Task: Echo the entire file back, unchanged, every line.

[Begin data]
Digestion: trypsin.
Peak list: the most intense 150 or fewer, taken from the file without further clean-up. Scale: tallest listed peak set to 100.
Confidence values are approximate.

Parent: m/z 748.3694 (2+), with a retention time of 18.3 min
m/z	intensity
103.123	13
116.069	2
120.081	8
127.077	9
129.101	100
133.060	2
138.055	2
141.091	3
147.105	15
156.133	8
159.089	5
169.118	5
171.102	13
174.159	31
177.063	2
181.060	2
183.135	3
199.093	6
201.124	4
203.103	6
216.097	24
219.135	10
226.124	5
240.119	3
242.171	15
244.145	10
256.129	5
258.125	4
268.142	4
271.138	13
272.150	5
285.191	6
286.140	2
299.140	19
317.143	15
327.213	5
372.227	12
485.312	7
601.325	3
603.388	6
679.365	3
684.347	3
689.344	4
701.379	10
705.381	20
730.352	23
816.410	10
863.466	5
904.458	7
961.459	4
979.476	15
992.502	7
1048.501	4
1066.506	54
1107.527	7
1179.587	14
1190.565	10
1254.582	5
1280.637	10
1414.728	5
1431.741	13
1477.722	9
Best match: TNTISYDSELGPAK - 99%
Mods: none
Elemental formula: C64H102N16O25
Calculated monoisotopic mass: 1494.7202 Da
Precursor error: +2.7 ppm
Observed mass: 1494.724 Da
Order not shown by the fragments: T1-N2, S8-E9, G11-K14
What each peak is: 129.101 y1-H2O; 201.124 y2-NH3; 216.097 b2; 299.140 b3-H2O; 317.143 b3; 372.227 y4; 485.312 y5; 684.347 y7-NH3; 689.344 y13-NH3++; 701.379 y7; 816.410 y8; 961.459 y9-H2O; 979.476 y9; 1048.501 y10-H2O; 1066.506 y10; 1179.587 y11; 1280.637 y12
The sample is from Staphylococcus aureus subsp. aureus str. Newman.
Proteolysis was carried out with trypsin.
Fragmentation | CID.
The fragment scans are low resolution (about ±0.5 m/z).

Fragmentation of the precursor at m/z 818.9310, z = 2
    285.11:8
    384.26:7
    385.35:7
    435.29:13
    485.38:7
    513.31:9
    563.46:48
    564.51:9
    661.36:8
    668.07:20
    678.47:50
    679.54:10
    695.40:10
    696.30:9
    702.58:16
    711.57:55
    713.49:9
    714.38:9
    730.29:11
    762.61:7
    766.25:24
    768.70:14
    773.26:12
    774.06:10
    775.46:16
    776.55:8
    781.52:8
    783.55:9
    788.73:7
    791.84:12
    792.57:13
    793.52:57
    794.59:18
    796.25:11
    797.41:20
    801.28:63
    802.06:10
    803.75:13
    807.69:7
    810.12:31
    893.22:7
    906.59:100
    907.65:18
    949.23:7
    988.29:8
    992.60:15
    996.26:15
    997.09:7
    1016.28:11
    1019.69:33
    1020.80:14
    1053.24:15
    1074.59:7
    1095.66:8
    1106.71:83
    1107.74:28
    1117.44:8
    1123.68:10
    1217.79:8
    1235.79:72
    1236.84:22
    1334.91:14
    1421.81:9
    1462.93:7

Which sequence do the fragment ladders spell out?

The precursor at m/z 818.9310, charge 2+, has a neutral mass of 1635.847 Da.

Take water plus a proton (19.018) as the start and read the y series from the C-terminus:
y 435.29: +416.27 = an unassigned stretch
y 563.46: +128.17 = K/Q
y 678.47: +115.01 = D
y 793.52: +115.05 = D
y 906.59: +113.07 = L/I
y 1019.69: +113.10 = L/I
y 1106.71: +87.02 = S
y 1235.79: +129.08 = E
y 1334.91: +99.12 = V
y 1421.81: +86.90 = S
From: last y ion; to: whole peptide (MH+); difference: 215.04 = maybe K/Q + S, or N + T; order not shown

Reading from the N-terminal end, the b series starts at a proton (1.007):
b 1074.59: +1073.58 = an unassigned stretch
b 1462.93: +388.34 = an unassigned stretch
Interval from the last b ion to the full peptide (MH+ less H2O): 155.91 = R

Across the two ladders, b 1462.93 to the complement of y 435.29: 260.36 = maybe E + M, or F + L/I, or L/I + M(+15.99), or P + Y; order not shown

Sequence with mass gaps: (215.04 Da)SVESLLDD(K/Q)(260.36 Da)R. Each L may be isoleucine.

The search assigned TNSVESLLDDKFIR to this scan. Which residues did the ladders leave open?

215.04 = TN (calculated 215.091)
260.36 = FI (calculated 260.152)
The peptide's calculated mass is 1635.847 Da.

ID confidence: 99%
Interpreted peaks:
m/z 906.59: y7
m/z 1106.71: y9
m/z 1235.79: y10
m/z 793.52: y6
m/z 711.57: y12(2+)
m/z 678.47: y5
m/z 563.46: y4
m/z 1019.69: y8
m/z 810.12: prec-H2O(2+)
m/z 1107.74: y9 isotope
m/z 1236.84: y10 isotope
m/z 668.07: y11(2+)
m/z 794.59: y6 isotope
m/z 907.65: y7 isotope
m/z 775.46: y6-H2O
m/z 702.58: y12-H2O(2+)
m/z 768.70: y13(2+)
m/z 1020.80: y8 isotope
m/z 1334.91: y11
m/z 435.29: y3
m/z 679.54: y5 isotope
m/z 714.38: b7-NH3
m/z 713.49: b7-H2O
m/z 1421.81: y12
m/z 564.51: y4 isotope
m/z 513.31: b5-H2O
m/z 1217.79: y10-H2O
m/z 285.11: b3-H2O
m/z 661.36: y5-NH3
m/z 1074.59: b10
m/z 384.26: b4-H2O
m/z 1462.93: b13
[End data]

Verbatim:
Digestion: trypsin.
Peak list: the most intense 150 or fewer, taken from the file without further clean-up. Scale: tallest listed peak set to 100.
Confidence values are approximate.

Parent: m/z 748.3694 (2+), with a retention time of 18.3 min
m/z	intensity
103.123	13
116.069	2
120.081	8
127.077	9
129.101	100
133.060	2
138.055	2
141.091	3
147.105	15
156.133	8
159.089	5
169.118	5
171.102	13
174.159	31
177.063	2
181.060	2
183.135	3
199.093	6
201.124	4
203.103	6
216.097	24
219.135	10
226.124	5
240.119	3
242.171	15
244.145	10
256.129	5
258.125	4
268.142	4
271.138	13
272.150	5
285.191	6
286.140	2
299.140	19
317.143	15
327.213	5
372.227	12
485.312	7
601.325	3
603.388	6
679.365	3
684.347	3
689.344	4
701.379	10
705.381	20
730.352	23
816.410	10
863.466	5
904.458	7
961.459	4
979.476	15
992.502	7
1048.501	4
1066.506	54
1107.527	7
1179.587	14
1190.565	10
1254.582	5
1280.637	10
1414.728	5
1431.741	13
1477.722	9
Best match: TNTISYDSELGPAK - 99%
Mods: none
Elemental formula: C64H102N16O25
Calculated monoisotopic mass: 1494.7202 Da
Precursor error: +2.7 ppm
Observed mass: 1494.724 Da
Order not shown by the fragments: T1-N2, S8-E9, G11-K14
What each peak is: 129.101 y1-H2O; 201.124 y2-NH3; 216.097 b2; 299.140 b3-H2O; 317.143 b3; 372.227 y4; 485.312 y5; 684.347 y7-NH3; 689.344 y13-NH3++; 701.379 y7; 816.410 y8; 961.459 y9-H2O; 979.476 y9; 1048.501 y10-H2O; 1066.506 y10; 1179.587 y11; 1280.637 y12
The sample is from Staphylococcus aureus subsp. aureus str. Newman.
Proteolysis was carried out with trypsin.
Fragmentation | CID.
The fragment scans are low resolution (about ±0.5 m/z).

Fragmentation of the precursor at m/z 818.9310, z = 2
    285.11:8
    384.26:7
    385.35:7
    435.29:13
    485.38:7
    513.31:9
    563.46:48
    564.51:9
    661.36:8
    668.07:20
    678.47:50
    679.54:10
    695.40:10
    696.30:9
    702.58:16
    711.57:55
    713.49:9
    714.38:9
    730.29:11
    762.61:7
    766.25:24
    768.70:14
    773.26:12
    774.06:10
    775.46:16
    776.55:8
    781.52:8
    783.55:9
    788.73:7
    791.84:12
    792.57:13
    793.52:57
    794.59:18
    796.25:11
    797.41:20
    801.28:63
    802.06:10
    803.75:13
    807.69:7
    810.12:31
    893.22:7
    906.59:100
    907.65:18
    949.23:7
    988.29:8
    992.60:15
    996.26:15
    997.09:7
    1016.28:11
    1019.69:33
    1020.80:14
    1053.24:15
    1074.59:7
    1095.66:8
    1106.71:83
    1107.74:28
    1117.44:8
    1123.68:10
    1217.79:8
    1235.79:72
    1236.84:22
    1334.91:14
    1421.81:9
    1462.93:7

Which sequence do the fragment ladders spell out?

The precursor at m/z 818.9310, charge 2+, has a neutral mass of 1635.847 Da.

Take water plus a proton (19.018) as the start and read the y series from the C-terminus:
y 435.29: +416.27 = an unassigned stretch
y 563.46: +128.17 = K/Q
y 678.47: +115.01 = D
y 793.52: +115.05 = D
y 906.59: +113.07 = L/I
y 1019.69: +113.10 = L/I
y 1106.71: +87.02 = S
y 1235.79: +129.08 = E
y 1334.91: +99.12 = V
y 1421.81: +86.90 = S
From: last y ion; to: whole peptide (MH+); difference: 215.04 = maybe K/Q + S, or N + T; order not shown

Reading from the N-terminal end, the b series starts at a proton (1.007):
b 1074.59: +1073.58 = an unassigned stretch
b 1462.93: +388.34 = an unassigned stretch
Interval from the last b ion to the full peptide (MH+ less H2O): 155.91 = R

Across the two ladders, b 1462.93 to the complement of y 435.29: 260.36 = maybe E + M, or F + L/I, or L/I + M(+15.99), or P + Y; order not shown

Sequence with mass gaps: (215.04 Da)SVESLLDD(K/Q)(260.36 Da)R. Each L may be isoleucine.

The search assigned TNSVESLLDDKFIR to this scan. Which residues did the ladders leave open?

215.04 = TN (calculated 215.091)
260.36 = FI (calculated 260.152)
The peptide's calculated mass is 1635.847 Da.

ID confidence: 99%
Interpreted peaks:
m/z 906.59: y7
m/z 1106.71: y9
m/z 1235.79: y10
m/z 793.52: y6
m/z 711.57: y12(2+)
m/z 678.47: y5
m/z 563.46: y4
m/z 1019.69: y8
m/z 810.12: prec-H2O(2+)
m/z 1107.74: y9 isotope
m/z 1236.84: y10 isotope
m/z 668.07: y11(2+)
m/z 794.59: y6 isotope
m/z 907.65: y7 isotope
m/z 775.46: y6-H2O
m/z 702.58: y12-H2O(2+)
m/z 768.70: y13(2+)
m/z 1020.80: y8 isotope
m/z 1334.91: y11
m/z 435.29: y3
m/z 679.54: y5 isotope
m/z 714.38: b7-NH3
m/z 713.49: b7-H2O
m/z 1421.81: y12
m/z 564.51: y4 isotope
m/z 513.31: b5-H2O
m/z 1217.79: y10-H2O
m/z 285.11: b3-H2O
m/z 661.36: y5-NH3
m/z 1074.59: b10
m/z 384.26: b4-H2O
m/z 1462.93: b13